*The table shows the average annual rate of nearly every ZIP code in Kansas from up to six major insurance companies. Rates are for a male driver, age 40, with a clean record and good credit for a 2016 Honda Accord. Data was provided for CarInsurance.com by Quadrant Information Services.

Who has the cheapest Kansas car insurance for drivers with speeding tickets?

If you get a speeding ticket, chances are you'll see an increase in what you pay for car insurance, upon your policy renewal. Typically, you'll pay more for three years. But even with a traffic ticket, comparison shopping can save you money. For instance, you'll see that the difference between the highest rate and the lowest in the table below is more than $995, on average, according to CarInsurance.com's rate analysis. That's how much you can save by comparing car insurance companies.

How much does it cost to add a teen to your policy in Kansas?

No matter where you live, adding a new driver to your family policy will hike your rate significantly. In Kansas, you can expect your rate to go up by an average of 134 percent when adding a driver age 16 to your coverage, according to CarInsurance.com rate data. You'll see in the table below how much it costs, on average, to add a teen driver in Kansas, and how major insurers compare on price. GEICO General had the lowest auto insurance cost for adding a driver age 16 to a full coverage family policy, among insurers surveyed.

Cheapest Kansas auto insurance for young drivers: Ages 18 to 25

Enter an age from 18 to 25 to see who has the best rates for young drivers in Kansas, by company.

You’ll see in the chart below which car insurance companies have the lowest rates for young drivers buying a full coverage policy. Average car insurance rates by age data shows that drivers typically pay higher rates until age 26, when rates begin to drop as drivers gain more experience on the road. But even young drivers can save money by comparing car insurance rates to see which company has the lowest rates, by qualifying for student discounts and by staying on their parents’ policy as long as possible.

Senior drivers: Cheap auto insurance for Kansas drivers age 65 to 85

Below you can see average rates by company for drivers age 65 and over, buying a full coverage policy. While comparing car insurance quotes is always one of the primary ways to save on coverage, you can also see if you qualify for a mature driver discount or if you can trim rates by taking a defensive driving course.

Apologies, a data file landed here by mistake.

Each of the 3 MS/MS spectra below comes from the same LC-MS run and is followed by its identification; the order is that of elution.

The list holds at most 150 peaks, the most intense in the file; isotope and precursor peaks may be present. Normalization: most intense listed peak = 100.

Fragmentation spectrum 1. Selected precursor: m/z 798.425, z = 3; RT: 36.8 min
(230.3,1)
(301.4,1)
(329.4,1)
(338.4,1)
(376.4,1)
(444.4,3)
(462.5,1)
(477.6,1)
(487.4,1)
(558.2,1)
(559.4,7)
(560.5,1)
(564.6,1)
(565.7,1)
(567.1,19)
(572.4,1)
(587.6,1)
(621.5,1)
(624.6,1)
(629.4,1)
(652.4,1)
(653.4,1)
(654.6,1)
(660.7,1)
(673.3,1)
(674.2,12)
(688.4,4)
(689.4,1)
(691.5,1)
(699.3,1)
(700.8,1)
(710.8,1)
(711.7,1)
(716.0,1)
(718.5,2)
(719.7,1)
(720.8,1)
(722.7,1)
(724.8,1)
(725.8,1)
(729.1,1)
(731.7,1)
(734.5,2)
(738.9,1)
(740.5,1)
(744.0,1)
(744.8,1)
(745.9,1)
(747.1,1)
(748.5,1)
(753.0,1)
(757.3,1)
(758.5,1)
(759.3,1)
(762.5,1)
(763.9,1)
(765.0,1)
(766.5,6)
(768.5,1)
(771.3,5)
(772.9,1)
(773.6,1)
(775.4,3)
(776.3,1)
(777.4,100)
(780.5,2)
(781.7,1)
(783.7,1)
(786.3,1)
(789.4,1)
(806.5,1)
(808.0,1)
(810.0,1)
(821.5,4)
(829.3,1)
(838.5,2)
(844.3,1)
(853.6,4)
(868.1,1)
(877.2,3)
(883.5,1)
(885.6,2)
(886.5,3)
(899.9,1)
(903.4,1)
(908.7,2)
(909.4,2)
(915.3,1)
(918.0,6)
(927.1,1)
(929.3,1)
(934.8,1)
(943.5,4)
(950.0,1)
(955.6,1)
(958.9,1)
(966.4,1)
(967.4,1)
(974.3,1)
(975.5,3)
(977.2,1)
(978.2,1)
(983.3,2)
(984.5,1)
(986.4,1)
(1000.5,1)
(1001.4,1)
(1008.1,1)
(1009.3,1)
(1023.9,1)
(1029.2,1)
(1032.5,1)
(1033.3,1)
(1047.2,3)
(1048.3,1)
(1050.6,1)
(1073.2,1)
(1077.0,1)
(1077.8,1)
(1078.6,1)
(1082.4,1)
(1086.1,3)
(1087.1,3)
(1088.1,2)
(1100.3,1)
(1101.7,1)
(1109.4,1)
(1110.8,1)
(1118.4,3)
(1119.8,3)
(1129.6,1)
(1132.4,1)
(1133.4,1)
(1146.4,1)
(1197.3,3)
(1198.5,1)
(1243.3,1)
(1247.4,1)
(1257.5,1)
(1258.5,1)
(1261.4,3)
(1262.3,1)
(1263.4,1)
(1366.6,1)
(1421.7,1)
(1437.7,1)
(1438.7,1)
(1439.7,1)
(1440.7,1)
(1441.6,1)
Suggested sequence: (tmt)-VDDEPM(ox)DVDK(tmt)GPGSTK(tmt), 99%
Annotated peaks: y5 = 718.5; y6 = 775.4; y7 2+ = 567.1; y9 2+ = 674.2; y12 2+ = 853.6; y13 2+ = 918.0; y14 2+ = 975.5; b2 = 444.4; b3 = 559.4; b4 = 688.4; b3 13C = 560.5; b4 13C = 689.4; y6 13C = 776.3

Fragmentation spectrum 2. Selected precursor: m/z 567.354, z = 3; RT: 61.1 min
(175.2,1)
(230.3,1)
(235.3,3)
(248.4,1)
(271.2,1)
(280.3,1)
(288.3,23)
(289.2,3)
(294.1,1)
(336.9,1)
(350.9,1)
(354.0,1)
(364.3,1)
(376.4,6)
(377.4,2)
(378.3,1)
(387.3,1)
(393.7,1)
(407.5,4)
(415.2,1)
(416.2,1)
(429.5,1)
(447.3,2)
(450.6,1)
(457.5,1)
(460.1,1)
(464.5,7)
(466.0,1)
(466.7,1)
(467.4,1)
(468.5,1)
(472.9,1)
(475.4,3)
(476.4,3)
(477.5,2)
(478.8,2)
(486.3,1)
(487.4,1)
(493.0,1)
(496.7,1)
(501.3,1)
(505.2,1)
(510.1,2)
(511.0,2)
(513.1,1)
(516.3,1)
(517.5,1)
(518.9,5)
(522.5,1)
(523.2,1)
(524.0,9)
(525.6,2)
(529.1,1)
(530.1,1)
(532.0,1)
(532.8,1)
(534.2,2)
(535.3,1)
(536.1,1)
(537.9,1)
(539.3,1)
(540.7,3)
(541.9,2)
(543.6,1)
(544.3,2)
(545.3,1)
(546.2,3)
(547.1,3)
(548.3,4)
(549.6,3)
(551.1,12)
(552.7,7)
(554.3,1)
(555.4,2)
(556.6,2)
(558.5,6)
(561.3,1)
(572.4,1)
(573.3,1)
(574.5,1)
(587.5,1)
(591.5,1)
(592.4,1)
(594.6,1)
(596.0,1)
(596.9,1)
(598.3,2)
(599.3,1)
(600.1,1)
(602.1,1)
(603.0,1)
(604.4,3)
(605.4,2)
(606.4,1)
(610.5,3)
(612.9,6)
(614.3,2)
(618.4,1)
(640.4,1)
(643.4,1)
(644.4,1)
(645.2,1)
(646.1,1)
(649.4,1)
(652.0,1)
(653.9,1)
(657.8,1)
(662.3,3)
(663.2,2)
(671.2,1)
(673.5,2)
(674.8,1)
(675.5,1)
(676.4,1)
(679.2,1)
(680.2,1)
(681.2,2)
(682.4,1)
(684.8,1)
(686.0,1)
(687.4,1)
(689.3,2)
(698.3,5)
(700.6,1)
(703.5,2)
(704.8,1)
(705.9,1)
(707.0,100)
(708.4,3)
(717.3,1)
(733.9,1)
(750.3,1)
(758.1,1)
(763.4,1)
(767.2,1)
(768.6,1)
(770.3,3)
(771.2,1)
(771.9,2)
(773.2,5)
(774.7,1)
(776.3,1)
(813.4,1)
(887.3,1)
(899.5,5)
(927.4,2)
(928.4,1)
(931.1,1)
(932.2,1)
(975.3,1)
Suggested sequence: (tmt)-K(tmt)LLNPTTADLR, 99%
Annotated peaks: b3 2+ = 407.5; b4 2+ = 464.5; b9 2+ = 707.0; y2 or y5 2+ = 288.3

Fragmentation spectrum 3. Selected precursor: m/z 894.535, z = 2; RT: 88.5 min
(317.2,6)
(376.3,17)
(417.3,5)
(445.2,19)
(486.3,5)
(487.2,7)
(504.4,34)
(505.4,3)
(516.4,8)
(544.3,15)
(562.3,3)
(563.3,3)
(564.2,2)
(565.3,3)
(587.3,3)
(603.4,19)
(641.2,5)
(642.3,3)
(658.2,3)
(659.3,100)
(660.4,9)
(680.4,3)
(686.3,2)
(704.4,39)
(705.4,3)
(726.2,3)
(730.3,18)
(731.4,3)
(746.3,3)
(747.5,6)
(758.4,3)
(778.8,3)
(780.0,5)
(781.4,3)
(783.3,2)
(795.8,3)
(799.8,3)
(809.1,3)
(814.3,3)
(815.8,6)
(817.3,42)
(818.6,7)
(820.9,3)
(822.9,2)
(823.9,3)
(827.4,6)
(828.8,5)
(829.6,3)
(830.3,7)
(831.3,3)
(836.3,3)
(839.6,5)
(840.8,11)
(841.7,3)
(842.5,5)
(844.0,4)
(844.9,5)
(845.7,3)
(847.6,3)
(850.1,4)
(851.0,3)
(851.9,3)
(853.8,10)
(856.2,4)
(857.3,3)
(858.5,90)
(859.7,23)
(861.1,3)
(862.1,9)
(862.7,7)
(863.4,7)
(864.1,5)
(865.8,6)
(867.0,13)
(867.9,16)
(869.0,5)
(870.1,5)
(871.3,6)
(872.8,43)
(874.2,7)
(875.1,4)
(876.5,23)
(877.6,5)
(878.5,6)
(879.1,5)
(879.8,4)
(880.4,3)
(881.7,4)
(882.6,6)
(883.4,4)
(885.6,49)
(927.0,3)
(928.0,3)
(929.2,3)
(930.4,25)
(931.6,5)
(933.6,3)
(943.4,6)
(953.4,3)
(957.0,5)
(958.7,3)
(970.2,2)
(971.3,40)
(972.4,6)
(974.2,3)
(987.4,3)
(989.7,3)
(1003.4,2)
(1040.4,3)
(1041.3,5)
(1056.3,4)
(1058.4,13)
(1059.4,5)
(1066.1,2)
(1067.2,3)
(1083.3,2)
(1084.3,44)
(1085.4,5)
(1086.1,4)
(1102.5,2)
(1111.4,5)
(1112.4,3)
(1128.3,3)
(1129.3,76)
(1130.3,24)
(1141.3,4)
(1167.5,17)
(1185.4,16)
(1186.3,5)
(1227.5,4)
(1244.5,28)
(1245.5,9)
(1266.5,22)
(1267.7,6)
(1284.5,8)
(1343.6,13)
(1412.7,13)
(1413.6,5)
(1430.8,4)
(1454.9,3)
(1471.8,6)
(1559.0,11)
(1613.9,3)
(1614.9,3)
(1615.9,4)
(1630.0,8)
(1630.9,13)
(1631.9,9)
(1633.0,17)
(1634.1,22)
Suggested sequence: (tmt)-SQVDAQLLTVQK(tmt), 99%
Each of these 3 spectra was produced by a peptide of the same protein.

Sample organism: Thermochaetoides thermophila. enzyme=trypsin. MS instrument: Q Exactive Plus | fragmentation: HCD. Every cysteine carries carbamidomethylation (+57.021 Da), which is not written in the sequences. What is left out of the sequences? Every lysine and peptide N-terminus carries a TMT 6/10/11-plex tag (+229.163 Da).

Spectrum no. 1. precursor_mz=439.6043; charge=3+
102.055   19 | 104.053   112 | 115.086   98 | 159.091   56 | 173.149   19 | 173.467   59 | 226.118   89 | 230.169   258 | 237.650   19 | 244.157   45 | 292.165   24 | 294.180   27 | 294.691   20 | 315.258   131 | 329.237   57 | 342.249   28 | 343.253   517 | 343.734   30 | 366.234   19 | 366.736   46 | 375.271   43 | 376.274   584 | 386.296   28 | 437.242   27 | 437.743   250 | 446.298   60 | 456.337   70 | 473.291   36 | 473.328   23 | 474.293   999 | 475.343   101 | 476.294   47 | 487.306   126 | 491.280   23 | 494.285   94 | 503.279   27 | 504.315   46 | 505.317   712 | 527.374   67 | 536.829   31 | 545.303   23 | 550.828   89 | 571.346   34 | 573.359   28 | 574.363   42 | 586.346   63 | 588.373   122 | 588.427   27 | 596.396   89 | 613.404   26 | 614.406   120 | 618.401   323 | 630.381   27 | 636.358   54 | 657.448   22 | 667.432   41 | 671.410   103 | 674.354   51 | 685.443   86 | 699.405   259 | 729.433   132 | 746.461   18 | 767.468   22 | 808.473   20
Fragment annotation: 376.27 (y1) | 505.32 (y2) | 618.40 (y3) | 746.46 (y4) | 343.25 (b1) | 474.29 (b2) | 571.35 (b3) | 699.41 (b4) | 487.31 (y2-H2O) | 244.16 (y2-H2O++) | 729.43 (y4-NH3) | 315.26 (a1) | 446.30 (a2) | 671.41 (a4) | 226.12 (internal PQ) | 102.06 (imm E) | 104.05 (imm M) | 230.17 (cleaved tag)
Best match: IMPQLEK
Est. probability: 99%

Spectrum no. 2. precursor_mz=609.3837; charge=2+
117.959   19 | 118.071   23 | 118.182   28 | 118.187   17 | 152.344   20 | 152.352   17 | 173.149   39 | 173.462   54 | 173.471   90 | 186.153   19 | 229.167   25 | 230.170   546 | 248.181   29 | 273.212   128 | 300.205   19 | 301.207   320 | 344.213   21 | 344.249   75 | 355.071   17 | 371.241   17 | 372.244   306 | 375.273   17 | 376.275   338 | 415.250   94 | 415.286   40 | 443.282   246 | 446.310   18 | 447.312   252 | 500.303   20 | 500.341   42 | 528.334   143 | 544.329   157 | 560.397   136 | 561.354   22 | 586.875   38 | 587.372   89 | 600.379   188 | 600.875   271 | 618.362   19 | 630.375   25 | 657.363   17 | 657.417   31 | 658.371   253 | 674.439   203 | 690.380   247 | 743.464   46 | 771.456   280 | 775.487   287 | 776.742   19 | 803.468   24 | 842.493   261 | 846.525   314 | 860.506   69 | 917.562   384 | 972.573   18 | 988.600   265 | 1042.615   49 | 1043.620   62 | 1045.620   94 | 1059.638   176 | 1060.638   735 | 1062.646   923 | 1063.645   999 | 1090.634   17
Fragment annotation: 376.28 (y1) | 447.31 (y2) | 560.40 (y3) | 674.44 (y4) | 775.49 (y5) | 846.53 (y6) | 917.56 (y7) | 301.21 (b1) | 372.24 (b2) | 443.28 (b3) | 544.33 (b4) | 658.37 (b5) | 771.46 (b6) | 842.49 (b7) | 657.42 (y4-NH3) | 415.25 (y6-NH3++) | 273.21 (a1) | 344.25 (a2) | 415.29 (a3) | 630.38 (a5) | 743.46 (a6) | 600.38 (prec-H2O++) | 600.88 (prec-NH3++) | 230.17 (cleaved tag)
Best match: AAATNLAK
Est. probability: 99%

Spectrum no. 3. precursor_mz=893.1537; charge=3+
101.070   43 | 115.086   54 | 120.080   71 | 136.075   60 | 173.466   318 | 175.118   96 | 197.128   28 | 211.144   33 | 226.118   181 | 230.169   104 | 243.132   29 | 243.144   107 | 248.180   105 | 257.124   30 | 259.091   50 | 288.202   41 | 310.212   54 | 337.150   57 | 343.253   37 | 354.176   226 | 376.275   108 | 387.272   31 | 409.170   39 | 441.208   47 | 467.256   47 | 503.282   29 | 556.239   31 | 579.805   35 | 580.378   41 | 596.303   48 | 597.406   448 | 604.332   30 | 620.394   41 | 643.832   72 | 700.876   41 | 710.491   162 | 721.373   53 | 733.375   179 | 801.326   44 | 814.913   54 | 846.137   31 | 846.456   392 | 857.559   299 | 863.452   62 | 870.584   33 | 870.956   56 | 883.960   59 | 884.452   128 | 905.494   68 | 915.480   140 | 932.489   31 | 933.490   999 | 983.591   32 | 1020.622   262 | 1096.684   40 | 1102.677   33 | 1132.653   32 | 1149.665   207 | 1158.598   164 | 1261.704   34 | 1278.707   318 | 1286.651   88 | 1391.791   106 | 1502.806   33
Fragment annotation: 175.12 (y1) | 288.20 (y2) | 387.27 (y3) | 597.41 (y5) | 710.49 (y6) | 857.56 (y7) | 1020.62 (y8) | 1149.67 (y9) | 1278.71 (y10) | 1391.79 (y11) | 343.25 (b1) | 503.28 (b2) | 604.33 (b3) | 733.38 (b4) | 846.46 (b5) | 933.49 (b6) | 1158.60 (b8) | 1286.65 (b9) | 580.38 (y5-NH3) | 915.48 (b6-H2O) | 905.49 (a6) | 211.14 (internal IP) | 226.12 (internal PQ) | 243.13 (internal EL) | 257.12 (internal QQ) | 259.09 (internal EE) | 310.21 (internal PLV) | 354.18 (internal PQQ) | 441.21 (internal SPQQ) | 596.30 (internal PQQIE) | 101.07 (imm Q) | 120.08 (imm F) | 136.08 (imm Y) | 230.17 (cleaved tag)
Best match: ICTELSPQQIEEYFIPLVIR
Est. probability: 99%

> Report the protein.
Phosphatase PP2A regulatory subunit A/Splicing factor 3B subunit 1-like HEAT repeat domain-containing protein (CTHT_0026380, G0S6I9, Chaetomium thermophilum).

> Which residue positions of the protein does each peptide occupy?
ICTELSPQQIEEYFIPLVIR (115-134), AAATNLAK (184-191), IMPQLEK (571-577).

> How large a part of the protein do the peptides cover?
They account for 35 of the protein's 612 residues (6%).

Car insurance for Kansas drivers with bad credit

Car insurance for drivers with bad credit costs significantly more than it does for those with good credit. Kansas ranks 34th  among the worst states for drivers with bad credit, as CarInsurance.com's data analysis shows. Compared to good credit drivers, those in Kansas with bad credit pay 64 percent more, on average. The good news is that you can still shave some money off your coverage costs if you compare car insurance companies. You'll see below that the difference among major insurers is nearly $1,481 for a full coverage policy for a driver with bad credit. That's how much you can potentially save by comparing car insurance quotes.

Best car insurance companies in Kansas

Scores are based on Insure.com’s “Best Insurance Companies” customer review survey of 3,700 customers. Policyholders ranked insurers on claims handling, customer service, value, mobile apps/website usefulness and were asked if they would renew their coverage and if they would recommend the company. All scores are out of 100.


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Largest car insurance companies in Kansas

Source: A.M. Best; State/Line (P/C Lines)  - P/C, US; Data as of:November 28, 2018

Kansas Car Insurance Laws

Average annual car insurance rates for major cities in Kansas

Below you'll see how average annual rates for several of the largest cities in the state compare to state and national averages. Rates are for coverage of $100,000 per person/$300,000 per accident in liability and $50,000 of property damage coverage, with comprehensive and collision carrying a $500 deductible.